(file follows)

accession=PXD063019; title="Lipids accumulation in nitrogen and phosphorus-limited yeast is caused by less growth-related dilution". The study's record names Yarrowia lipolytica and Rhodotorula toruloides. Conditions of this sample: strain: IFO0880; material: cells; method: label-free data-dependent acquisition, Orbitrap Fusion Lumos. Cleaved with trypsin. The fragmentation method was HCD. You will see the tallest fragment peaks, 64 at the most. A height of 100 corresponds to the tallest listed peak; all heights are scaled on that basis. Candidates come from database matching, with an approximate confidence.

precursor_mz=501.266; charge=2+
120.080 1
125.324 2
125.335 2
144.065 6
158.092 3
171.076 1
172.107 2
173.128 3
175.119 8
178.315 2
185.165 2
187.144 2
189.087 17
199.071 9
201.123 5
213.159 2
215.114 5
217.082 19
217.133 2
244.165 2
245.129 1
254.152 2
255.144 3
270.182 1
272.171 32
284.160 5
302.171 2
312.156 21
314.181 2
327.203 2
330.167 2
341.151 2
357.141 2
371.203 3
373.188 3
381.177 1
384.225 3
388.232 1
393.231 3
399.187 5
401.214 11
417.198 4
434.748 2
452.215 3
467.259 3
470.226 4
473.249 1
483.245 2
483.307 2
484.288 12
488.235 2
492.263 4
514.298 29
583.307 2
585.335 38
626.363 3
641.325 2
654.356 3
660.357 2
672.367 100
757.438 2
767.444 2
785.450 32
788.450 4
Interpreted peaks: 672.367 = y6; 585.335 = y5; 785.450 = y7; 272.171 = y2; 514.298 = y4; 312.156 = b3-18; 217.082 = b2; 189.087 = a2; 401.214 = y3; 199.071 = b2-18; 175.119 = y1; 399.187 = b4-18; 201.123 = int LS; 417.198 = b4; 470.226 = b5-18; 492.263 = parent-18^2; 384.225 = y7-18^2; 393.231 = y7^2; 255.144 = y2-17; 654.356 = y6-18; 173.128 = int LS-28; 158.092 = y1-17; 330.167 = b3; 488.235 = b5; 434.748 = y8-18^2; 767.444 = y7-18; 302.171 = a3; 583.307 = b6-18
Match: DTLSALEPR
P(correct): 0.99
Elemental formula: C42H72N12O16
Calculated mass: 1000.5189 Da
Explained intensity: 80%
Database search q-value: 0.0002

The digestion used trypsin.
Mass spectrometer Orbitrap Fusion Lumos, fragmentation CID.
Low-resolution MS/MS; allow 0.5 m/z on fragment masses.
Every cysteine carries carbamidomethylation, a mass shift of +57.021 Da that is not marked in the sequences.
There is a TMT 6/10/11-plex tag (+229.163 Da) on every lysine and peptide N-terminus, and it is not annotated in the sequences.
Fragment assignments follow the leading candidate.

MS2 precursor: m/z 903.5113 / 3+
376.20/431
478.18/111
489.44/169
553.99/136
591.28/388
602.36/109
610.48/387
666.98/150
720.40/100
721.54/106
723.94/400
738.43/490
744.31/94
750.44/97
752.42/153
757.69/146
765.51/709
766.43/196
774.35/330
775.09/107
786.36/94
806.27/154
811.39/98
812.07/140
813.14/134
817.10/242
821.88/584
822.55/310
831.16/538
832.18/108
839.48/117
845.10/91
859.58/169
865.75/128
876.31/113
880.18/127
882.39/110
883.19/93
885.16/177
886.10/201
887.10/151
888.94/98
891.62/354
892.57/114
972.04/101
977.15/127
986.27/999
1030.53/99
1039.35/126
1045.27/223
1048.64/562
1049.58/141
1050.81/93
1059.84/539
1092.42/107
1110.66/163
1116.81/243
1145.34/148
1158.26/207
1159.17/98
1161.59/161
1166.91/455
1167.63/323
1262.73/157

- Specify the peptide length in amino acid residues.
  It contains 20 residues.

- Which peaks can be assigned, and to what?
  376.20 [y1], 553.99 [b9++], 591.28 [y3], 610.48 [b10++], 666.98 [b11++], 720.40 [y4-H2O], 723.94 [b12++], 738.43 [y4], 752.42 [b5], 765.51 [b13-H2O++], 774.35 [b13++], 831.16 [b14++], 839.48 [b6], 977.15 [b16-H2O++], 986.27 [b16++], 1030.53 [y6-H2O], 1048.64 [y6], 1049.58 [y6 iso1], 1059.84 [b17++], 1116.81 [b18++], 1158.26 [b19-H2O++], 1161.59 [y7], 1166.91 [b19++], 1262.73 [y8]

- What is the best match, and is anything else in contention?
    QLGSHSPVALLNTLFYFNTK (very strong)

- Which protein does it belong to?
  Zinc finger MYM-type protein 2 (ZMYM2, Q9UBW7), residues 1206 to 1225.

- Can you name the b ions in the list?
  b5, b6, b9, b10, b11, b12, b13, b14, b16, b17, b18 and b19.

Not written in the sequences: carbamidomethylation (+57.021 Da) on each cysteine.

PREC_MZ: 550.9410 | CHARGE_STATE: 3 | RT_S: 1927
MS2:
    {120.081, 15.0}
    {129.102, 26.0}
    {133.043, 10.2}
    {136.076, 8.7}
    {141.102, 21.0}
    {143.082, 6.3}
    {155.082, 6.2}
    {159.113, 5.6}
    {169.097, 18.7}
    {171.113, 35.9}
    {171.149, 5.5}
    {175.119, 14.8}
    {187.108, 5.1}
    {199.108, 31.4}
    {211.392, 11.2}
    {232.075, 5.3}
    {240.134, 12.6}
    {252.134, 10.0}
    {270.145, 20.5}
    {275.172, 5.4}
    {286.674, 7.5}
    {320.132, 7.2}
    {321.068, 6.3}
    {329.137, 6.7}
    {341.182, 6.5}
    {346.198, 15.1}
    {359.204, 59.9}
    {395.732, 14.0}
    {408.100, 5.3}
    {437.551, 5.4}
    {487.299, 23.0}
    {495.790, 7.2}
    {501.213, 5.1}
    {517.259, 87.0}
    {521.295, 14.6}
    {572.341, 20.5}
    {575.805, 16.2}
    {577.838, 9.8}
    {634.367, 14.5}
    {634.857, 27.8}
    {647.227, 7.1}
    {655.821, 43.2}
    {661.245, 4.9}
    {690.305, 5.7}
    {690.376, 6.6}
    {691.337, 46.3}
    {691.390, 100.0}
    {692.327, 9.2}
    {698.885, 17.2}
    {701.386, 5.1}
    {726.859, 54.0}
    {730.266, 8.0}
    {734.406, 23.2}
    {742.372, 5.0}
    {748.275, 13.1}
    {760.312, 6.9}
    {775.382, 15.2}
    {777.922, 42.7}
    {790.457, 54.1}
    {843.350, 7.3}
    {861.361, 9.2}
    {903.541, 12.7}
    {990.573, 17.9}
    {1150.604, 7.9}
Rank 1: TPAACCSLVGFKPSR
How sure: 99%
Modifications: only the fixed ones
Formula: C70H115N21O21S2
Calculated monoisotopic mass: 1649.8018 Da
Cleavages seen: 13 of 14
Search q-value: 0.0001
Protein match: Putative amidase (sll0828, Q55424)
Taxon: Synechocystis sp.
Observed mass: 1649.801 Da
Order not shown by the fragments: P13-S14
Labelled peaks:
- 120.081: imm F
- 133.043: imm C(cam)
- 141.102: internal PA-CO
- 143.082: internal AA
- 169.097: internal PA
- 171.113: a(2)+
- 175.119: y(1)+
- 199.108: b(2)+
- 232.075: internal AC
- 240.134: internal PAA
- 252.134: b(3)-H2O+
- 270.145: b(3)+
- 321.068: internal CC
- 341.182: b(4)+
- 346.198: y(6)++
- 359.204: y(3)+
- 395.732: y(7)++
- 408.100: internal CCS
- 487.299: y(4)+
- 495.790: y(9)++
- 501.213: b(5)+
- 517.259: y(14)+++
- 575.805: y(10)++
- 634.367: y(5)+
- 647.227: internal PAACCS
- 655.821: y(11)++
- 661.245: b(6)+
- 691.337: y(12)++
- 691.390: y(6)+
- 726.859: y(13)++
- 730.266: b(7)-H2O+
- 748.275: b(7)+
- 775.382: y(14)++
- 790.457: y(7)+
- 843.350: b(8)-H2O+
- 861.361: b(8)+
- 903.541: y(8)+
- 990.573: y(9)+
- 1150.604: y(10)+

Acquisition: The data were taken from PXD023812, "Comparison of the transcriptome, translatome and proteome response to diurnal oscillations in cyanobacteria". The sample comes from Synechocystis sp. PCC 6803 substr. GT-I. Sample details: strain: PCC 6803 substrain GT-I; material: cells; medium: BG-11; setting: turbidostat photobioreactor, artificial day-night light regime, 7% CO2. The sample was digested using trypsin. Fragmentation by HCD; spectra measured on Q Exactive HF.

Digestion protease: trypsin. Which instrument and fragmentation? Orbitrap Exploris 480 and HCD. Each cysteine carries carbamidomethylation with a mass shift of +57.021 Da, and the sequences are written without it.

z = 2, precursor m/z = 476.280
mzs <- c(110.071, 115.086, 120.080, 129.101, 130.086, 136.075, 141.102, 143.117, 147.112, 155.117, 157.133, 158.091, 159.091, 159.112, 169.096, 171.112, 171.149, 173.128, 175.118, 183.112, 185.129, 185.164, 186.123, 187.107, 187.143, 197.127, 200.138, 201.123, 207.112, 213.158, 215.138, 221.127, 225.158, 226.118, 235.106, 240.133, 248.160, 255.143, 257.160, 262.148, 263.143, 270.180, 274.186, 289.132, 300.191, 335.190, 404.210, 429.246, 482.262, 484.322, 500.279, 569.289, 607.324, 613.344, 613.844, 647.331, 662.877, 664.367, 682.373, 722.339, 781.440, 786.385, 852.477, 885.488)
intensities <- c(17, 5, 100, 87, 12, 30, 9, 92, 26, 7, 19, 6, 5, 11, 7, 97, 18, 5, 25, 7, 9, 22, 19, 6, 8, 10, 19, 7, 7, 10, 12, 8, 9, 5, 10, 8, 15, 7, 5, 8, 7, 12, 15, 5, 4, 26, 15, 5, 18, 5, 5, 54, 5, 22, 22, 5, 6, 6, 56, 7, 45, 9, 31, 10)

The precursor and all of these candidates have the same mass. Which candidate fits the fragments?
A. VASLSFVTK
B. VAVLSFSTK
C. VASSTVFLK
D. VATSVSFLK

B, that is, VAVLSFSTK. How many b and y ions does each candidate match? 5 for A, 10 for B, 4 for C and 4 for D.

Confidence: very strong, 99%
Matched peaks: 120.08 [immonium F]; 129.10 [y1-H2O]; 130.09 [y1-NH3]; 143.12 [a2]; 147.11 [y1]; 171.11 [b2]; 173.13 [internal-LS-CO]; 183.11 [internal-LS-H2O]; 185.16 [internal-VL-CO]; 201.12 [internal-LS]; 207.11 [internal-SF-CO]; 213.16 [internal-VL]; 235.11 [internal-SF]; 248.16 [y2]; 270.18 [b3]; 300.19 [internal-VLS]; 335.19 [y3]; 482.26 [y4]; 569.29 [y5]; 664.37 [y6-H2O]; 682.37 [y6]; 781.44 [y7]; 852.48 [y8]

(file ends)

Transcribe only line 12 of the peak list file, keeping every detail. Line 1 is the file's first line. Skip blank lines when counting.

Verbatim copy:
178.315 2